Using the radio is just as dangerous

Hang on for a minute...we're trying to find some more stories you might like.

Email This Story

Man driving while on the phone. Photo courtesy of Stock Exchange.

Man driving while on the phone. Photo courtesy of Stock Exchange.

As of Jan. 3, anyone whose cell phone is ringing in their car while driving in the city of Amarillo will just have to let it ring, unless you want to break the law.

The hand-held cell phone ban in Amarillo may have been in effect for a month and a half, but how much has it really helped prevent car accidents within city limits and will it make a difference in the long run?


The idea of taking away distractions in the car while driving is a noble one, indeed. Such is the texting ban in Texas, for example. To text while driving is not only against the law in 39 states, D.C., Puerto Rico, Guam, and the U.S. Virgin Islands, it’s also idiotic to do so. In the time it takes to look down at your phone and type a message, those are precious minutes that take both your eyes and concentration off the road and could potentially increase your mortality rate to 100 percent. It is the equivalent of reading a book, deciding where the story is going next and then typing out the next line of the story, while driving.

The equivalents of talking on a hand-held cell phone, however, are much more.

Yes, talking on a cell phone while driving is distracting, but so is changing the radio while driving. They say that in the precious seconds it takes to answer the phone while driving a life could be lost. Just as much could be said for looking down to change the radio, put on make-up, eat and simply talking to someone in the backseat while driving. And how about talking to someone in the car while changing the radio? Not to mention rambunctious four year olds and crying babies.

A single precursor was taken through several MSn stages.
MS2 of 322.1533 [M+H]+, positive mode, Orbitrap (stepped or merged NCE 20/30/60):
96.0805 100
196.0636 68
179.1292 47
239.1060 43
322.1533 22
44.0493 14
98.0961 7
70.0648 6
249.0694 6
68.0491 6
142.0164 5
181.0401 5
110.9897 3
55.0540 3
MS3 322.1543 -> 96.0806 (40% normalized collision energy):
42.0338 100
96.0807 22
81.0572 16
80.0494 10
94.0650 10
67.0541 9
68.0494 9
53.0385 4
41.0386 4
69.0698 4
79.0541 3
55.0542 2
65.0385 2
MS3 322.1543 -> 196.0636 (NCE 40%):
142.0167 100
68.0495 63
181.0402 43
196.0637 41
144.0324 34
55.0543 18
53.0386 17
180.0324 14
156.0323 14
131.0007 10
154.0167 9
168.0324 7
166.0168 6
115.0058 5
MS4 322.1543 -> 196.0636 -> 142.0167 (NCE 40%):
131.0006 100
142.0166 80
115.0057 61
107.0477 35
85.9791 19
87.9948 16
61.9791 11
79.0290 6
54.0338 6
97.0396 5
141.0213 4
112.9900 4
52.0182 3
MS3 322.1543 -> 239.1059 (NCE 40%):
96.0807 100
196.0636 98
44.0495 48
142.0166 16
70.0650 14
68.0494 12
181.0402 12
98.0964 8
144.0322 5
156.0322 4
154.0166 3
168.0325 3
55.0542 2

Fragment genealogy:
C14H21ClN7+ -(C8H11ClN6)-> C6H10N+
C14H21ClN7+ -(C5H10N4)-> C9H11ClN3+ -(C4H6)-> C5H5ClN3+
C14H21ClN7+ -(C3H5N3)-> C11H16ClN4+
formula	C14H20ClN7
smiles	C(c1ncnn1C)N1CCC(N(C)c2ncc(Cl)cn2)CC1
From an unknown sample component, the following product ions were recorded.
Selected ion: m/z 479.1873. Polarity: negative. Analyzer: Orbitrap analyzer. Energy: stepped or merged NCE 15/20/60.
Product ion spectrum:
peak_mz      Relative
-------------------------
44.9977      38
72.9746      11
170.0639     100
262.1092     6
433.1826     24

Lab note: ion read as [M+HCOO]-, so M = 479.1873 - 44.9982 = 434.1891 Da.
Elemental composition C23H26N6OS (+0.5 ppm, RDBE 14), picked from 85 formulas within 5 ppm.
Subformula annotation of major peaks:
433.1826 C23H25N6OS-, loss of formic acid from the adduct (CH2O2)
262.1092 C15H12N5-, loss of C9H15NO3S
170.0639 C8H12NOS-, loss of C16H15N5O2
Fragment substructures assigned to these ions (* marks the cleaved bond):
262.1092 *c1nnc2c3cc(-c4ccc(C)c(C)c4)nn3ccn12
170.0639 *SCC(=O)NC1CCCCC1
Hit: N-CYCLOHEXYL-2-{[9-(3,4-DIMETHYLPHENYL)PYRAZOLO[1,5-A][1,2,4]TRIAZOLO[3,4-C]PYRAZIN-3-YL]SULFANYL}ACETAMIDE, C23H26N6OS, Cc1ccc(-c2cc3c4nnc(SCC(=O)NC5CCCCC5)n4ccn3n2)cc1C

Even more distracting can be elements outside the car. The very purpose of billboards is to get the driver’s attention, or distract their focus from the road and onto to the uniquely crafted, creatively thought, well-written message of the advertisement. If the city wants to take away distractions in the car, take away those things created to distract.

Or better yet, if the city wishes to decrease the number of wrecks within the city limits start with the bar scene. Drunk driving is major problem and against the law, rightly so. To prevent this from happening, why don’t we make it illegal to have any car drive away from a bar? Whether drunk or not, making it illegal to have any car leave a bar could solve the problem.

Let’s be practical for a second. Cars are dangerous metal death traps that travel up to 60 to 75 miles per hour down a highway surrounded by other metal death traps going at the same speeds. They are extremely dangerous and, perhaps, should be entrusted only to those citizens who pass a more thorough background check that proves them to be responsible enough to handle such a machine. The city is trying to save lives by preventing distractions, but if they really want to make an effort, treat a car like you would any tool that can kill. Just because someone is old enough to drive doesn’t mean they should.

A ridiculous notion? Maybe, but if they want to save lives on the road, don’t start with the tiny distractions. Those are far too many to count. The texting and driving ban was a good start, but there are many more distractions within and outside of the car that are far more dangerous than talking on a hand-held cell phone. The city needs to learn to be more consistent in their laws and start exploring all distractions to save even more lives. If you’re going to ban one miniscule distraction, ban them all. Otherwise, leave it alone.

Print Friendly

Using the radio is just as dangerous